The enthusiasm model, if I may call it that, is a bit like the x factor. It's the elusive and hard-to-predict quality of a thing that makes some percentage of the public nuts about it. When the x factor is present, the public--or some subset of the public--picks up on it right away. For the excited few, the normal notions of what constitutes quality don't apply. In time, the products that inspire excitement typically evolve to have quality too. Quality is one of the luxuries you can afford when the marketplace is spraying money in your direction and you have time to tinker. One of the best ways to detect the x factor is to watch what customers do about your idea or product, not what they say. People tend to say what they think you want to hear or what they think will cause the least pain. What people do is far more honest. If the first commercial version of your work excites no one to action, it's time to move on to something different. Don't be fooled by the opinions of friends and family. They're all liars. If your work inspires some excitement and some action from customers, get ready to chew through some walls. You might have something worth fighting for.
The Success Formula: Every Skill You Acquire Doubles Your Odds of Success
When you accept without necessarily believing that each new skill doubles your odds of success, you effectively hack (trick) your brain to be more proactive in your pursuit of success. Looking at the familiar in new ways can change your behavior even when the new point of view focuses on the imaginary. Another huge advantage of learning as much as you can in different fields is that the more concepts you understand, the easier it is to learn new ones. The future is thoroughly unpredictable when it comes to your profession and your personal life ten years out. The best way to increase your odds of success--in a way that might look like luck to others--is to systematically become good, but not amazing, at the types of skills that work well together and are highly useful for just about any job.
Skills in which I think every adult should gain a working knowledge:
Design (the basics)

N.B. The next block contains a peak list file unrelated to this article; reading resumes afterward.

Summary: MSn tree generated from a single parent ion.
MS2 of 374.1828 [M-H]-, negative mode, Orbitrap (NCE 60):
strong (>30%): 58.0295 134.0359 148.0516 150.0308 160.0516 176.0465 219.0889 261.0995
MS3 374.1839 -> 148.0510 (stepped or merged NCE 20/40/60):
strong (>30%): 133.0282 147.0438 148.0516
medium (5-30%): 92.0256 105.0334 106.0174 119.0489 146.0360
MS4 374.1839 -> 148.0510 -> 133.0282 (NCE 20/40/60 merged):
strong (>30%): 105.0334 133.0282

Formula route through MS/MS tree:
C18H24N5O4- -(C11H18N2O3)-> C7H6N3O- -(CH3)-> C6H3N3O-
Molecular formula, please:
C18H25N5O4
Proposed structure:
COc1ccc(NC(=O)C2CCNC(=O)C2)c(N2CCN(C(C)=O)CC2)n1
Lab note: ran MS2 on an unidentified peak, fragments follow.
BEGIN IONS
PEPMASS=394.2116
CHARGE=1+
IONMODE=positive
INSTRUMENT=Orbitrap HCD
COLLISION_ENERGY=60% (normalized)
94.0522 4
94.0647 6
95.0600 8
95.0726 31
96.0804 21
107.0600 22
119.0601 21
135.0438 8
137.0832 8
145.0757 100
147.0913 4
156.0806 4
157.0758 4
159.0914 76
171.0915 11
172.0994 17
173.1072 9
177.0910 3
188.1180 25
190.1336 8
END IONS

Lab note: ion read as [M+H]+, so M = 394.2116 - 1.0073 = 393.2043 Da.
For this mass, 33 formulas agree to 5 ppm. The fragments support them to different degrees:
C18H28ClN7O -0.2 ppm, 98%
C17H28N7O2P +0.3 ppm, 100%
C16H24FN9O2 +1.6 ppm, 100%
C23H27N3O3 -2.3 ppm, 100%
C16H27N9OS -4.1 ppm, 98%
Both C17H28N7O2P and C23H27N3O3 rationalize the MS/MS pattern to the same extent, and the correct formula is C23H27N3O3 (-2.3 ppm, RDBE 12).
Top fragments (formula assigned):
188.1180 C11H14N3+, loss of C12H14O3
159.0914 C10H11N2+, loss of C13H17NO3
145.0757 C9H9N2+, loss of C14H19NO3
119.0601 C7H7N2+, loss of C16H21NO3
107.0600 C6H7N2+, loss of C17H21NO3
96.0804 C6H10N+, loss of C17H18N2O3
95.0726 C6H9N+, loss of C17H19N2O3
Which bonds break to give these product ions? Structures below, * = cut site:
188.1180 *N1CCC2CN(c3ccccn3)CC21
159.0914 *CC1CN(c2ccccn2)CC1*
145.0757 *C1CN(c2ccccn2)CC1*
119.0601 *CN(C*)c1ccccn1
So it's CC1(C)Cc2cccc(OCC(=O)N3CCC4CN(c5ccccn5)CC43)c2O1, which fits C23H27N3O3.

Technology (hobby level)
Proper voice technique
Overcoming shyness: When I fake my way past my natural shyness, I like to imagine a specific confident person I know well. I do my bad impression of that person. The single best tip for avoiding shyness involves harnessing the power of acting interested in other people. You don't want to cross into nosiness, but everyone appreciates it when you show interest. You should also try to figure out which people are thing people and which ones are people people. I also recommend exercising your ego the way you'd exercise any other muscle. Try putting yourself in situations that will surely embarrass you if things go wrong, or maybe even if they don't. Like any other skill, suppressing shyness takes practice. The more you put yourself in potentially embarrassing situations, the easier they all become.
The happiness formula: Eat right. Exercise. Get enough sleep. Imagine an incredible future (even if you don't believe it). Work toward a flexible schedule. Do things you can steadily improve at. Help others (if you've already helped yourself). Reduce daily decisions to routine.
Whether you are a born optimist or you become one through affirmations, prayer, or positive thinking, you end up with several advantages that make it easier for luck to find you. Optimists notice more opportunities, have more energy because of their imagined future successes, and take more risks. Optimists make themselves an easy target for luck to find them. I would argue that doing affirmations is a system that helps you focus, boosts your optimism and energy, and perhaps validates the talent and drive that your subconscious always knew you had.